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NEA awards first STEM challenge grant to Colorado initiative

Teaching grant will help prepare Colorado students for careers in STEM


WASHINGTON - January 15, 2013 -

The National Education Association awarded its first STEM challenge grant to Colorado’s STEM training initiative. The teaching grant will help prepare more Colorado students for careers in science, technology, engineering and math.

NEA granted $200,000 to the New Jersey Center for Teaching and Learning (NJCTL) for teacher training and certification, technology and support to expand its math and science program in Colorado. The NEA challenge inspired the Morgridge Family Foundation and Xcel Energy to provide the matching funds to complete the Colorado’s STEM training initiative. Colorado Lt. Gov. Joe Garcia, Colorado Education Association President (CEA) Kerrie Dallman, along with representatives from NJCTL, Morgridge Family Foundation and Xcel Energy announced the grant award earlier today at Northglenn High School in Northglenn, Colo.

"Colorado's economy is adding jobs in STEM-related fields every day and we need to meet this growing demand by educating a highly-skilled and competitive workforce,” said Lt. Gov Joe Garcia. “Colorado is replicating progressive science and math training programs that will help translate a teacher's first-rate instruction into better learning for students in the classroom."

“NEA applauds Gov. Hickenlooper and Lt. Gov. Garcia, the Colorado Education Association, the Morgridge Family Foundation and Xcel Energy for their commitment to helping Colorado’s students succeed in the worldwide economy. We are thrilled to be working together to get additional qualified, caring, and committed math and science teachers into the state’s classrooms,” said NEA President Dennis Van Roekel.

“We know a great teacher can make a tremendous impact on a student’s desire and ability to master STEM content, but Colorado lacks the number of teachers we need to help enough students learn these exciting subjects,” said Colorado Education Association President Kerrie Dallman. “This investment in STEM will put more qualified, caring, and committed math and science teachers in our classrooms, furthering our state’s collective goal of preparing every student to thrive in a dynamic economy.”

President Obama has called for the training of 100,000 new science, technology, engineering and math (STEM) teachers to prepare students for the 2.7 million new jobs expected in those sectors by 2018. NEA responded in October with a $500,000 challenge grant that calls on leading business and technology companies and philanthropists to join the Association in working to expand a successful program created by the New Jersey Education Association to increase the number of certified science and math teachers.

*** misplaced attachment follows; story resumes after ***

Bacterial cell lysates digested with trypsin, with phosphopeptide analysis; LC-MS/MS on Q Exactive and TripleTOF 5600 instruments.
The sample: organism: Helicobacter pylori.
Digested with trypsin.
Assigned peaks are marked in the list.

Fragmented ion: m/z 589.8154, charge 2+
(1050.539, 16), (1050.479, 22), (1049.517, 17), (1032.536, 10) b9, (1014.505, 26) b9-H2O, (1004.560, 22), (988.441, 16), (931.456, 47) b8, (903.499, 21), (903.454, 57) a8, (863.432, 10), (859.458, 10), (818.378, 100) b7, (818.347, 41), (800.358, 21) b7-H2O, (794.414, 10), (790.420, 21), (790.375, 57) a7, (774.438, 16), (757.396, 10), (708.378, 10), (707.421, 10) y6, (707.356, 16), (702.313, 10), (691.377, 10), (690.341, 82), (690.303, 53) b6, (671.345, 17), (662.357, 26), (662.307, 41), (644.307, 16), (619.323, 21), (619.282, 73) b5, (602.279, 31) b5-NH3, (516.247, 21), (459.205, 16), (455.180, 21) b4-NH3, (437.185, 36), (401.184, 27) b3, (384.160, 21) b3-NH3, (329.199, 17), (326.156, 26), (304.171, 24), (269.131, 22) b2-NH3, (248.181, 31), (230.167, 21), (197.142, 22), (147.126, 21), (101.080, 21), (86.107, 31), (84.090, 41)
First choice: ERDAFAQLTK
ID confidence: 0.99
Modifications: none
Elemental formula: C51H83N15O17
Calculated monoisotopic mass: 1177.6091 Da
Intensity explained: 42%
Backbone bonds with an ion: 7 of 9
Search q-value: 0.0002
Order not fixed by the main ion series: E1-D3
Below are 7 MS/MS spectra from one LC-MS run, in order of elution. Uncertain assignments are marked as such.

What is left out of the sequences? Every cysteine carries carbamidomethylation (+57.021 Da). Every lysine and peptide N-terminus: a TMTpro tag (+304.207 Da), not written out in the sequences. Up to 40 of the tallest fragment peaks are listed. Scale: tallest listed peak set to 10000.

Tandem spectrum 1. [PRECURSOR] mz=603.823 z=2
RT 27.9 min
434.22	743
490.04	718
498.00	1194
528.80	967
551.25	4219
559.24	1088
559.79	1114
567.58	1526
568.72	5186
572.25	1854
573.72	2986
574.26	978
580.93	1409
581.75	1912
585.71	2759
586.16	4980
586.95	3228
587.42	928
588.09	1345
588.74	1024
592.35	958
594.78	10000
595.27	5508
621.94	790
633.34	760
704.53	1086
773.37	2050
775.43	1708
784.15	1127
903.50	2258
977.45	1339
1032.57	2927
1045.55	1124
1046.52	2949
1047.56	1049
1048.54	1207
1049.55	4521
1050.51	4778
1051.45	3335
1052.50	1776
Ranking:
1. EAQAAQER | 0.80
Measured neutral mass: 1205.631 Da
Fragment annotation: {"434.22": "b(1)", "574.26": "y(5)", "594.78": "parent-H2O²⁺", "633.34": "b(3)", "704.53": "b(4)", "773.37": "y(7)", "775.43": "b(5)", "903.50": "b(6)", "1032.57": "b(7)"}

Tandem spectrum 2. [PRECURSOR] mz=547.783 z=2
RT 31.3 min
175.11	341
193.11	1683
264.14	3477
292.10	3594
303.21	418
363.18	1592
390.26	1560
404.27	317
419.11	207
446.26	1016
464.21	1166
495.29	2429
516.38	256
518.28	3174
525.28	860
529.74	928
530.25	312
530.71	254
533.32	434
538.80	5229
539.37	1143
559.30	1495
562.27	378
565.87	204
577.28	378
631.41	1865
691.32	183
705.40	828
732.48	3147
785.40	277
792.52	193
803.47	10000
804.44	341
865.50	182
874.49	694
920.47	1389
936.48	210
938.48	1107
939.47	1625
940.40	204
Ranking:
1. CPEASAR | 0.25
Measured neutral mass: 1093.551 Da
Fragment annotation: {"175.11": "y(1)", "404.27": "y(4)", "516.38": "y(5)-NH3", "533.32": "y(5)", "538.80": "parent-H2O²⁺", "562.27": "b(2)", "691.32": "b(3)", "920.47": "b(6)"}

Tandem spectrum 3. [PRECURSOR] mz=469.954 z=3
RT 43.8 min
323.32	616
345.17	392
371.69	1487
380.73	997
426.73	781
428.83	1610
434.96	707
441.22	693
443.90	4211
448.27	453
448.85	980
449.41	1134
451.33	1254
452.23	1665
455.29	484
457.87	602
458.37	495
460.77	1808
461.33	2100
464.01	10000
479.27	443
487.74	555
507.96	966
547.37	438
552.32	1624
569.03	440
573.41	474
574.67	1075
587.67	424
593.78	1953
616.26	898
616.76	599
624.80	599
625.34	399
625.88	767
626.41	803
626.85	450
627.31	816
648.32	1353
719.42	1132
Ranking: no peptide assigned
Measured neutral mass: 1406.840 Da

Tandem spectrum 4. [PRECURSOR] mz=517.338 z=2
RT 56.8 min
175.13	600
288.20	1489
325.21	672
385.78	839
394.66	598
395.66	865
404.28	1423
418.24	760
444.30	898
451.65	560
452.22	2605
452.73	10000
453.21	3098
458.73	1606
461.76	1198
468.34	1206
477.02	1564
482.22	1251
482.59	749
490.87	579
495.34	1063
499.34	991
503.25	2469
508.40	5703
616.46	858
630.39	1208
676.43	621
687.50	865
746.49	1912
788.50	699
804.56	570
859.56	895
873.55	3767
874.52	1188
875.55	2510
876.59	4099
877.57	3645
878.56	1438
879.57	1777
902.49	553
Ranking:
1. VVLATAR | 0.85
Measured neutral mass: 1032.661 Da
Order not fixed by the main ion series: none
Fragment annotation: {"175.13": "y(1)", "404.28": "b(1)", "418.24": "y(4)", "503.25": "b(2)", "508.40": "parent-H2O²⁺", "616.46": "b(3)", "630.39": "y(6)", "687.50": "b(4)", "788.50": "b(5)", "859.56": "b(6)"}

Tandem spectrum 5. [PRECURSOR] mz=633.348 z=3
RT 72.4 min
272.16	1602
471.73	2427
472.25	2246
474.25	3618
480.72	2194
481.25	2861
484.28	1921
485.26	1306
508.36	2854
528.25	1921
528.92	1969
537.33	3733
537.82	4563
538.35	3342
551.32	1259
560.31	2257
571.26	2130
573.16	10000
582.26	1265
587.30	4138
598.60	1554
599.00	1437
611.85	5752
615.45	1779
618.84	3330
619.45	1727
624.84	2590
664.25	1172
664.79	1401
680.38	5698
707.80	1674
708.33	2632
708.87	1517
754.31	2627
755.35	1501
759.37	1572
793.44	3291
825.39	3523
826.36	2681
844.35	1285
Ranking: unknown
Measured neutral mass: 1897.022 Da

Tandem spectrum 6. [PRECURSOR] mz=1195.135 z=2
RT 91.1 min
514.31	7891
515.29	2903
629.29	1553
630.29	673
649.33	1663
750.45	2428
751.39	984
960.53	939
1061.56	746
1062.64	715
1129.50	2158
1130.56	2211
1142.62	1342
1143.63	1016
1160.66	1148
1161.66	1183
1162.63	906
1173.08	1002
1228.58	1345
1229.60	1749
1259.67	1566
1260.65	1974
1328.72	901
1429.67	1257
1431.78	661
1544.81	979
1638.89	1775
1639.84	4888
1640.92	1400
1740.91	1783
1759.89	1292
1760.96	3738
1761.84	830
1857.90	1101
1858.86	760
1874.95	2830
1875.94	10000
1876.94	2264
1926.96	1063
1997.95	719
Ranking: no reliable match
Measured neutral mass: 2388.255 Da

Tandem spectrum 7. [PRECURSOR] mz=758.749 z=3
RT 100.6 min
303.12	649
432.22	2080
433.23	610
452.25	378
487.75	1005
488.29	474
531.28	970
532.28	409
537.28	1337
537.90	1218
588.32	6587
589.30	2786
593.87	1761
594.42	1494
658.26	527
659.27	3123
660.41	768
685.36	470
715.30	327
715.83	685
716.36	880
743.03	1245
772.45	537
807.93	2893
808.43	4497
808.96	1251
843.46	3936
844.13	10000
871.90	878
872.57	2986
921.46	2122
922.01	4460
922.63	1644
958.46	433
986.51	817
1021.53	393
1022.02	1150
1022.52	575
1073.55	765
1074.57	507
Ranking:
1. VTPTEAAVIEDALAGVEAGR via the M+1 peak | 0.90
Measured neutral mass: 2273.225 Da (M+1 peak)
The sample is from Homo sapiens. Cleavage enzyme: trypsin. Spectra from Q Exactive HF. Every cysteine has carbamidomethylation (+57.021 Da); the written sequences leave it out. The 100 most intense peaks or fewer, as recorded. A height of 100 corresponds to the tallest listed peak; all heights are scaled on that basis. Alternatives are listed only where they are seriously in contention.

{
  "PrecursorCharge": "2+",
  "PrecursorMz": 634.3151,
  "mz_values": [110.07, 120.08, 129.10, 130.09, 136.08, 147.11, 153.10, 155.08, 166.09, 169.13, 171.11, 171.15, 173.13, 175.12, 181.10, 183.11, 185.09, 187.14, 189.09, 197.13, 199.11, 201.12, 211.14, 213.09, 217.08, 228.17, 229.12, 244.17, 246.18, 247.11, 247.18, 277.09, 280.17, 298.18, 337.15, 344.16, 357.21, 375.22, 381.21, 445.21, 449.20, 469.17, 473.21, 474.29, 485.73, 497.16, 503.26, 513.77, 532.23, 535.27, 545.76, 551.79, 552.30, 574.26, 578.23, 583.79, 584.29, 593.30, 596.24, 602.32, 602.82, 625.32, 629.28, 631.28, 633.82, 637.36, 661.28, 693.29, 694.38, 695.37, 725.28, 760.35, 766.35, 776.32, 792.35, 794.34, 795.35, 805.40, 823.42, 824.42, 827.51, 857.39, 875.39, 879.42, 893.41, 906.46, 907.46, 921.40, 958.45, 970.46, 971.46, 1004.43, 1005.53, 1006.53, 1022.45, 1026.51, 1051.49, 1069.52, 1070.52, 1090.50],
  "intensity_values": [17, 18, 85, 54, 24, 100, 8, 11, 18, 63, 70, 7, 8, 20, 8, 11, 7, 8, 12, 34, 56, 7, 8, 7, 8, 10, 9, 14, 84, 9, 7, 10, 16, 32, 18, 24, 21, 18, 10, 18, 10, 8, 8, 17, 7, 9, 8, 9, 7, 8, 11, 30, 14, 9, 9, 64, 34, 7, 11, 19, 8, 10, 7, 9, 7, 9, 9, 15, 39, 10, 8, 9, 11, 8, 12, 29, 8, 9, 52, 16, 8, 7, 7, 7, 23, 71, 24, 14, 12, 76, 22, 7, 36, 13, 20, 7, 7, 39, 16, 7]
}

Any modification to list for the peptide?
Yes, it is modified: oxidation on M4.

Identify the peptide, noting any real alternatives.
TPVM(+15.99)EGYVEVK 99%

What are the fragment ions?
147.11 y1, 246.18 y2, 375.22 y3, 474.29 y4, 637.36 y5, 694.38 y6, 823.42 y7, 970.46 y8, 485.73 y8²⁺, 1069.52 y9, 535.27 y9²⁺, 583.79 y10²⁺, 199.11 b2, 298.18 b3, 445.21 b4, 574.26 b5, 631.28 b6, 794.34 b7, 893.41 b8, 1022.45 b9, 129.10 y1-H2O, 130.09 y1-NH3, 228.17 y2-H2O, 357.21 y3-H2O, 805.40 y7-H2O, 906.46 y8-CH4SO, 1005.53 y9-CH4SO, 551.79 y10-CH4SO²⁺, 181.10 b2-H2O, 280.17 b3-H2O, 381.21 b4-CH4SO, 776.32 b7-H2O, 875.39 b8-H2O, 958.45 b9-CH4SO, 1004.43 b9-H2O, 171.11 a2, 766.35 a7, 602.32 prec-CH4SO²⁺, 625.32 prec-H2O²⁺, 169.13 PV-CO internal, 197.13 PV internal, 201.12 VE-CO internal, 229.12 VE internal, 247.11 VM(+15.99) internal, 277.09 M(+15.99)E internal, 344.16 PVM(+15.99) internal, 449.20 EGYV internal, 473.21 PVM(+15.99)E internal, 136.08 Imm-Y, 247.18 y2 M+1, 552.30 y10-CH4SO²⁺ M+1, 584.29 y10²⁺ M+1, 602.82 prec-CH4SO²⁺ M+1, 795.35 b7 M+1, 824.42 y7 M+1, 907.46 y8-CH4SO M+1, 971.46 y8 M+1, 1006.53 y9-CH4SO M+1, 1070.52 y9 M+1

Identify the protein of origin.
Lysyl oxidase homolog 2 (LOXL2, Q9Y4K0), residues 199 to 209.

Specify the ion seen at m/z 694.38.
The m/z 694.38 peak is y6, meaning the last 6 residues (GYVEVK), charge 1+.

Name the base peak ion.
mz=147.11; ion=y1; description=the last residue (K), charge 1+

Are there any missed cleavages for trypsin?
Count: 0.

“Improving STEM education is imperative for the energy business and other sectors as well as our overall economy,” said President and CEO of Public Service Co. of Colorado, and Xcel Energy Company. “More than half of our current jobs require STEM degrees or extensive math or science skills. These are positions critical to our business.”

NEA’s goal is to raise $1.5 million to help fund efforts to take the model created by New Jersey’s Center for Teaching and Learning (CTL) and bring it to schools across the country. CTL’s Progressive Science Initiative cultivates highly qualified educators to fill science and math teacher shortages. The program has added more than 130 new physics and chemistry teachers since it began in 2009. CTL’s Progressive Science Initiative (PSI) and Progressive Mathematics Initiative (PMI) uses free digital materials to support the teaching of more than 20 courses in math and science, which some 500 existing STEM-subject teachers have used to improve teaching and learning in New Jersey schools.

"I want to express my appreciation to the NEA, Morgridge Family Foundation and Xcel Energy for having confidence in a program that has proven so successful in New Jersey and for providing the financial support needed to bring it to the students of Colorado," said NJCTL Executive Director Dr. Bob Goodman.

"The Morgridge Family Foundation is thrilled to be a part of bringing Bob Goodman and his exceptional physics and math training programs to Colorado. We believe in doing all we can to transform the lives of students and teachers through proven instructional strategies,” said Morgridge Family Foundation Vice President Carrie Morgridge.

“There is a clear understanding that our nation’s prosperity is tied to innovation and that innovation will be spurred by our ability to engage students in STEM subjects and programs. NEA will continue to lead efforts to improve STEM teaching and learning and invest in programs that work,” Van Roekel added.

NEA has invested nearly $21 million during the 2012-2013 school year to improve public schools and create an education profession focused on quality and equity for students. Those resources have gone to programs such as NEA’s Priority Schools Campaign, which uses collaborative strategies and innovations to help transform low-performing public schools throughout the country.

Learn more about this STEM program, and see other resources on STEM education, at www.nea.org/STEM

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The National Education Association is the nation’s largest professional employee organization, representing more than 3 million elementary and secondary teachers, higher education faculty, education support professionals, school administrators, retired educators, and students preparing to become teachers.

Contact: Celeste Busser (202) 822-7823, newsdeadline@nea.org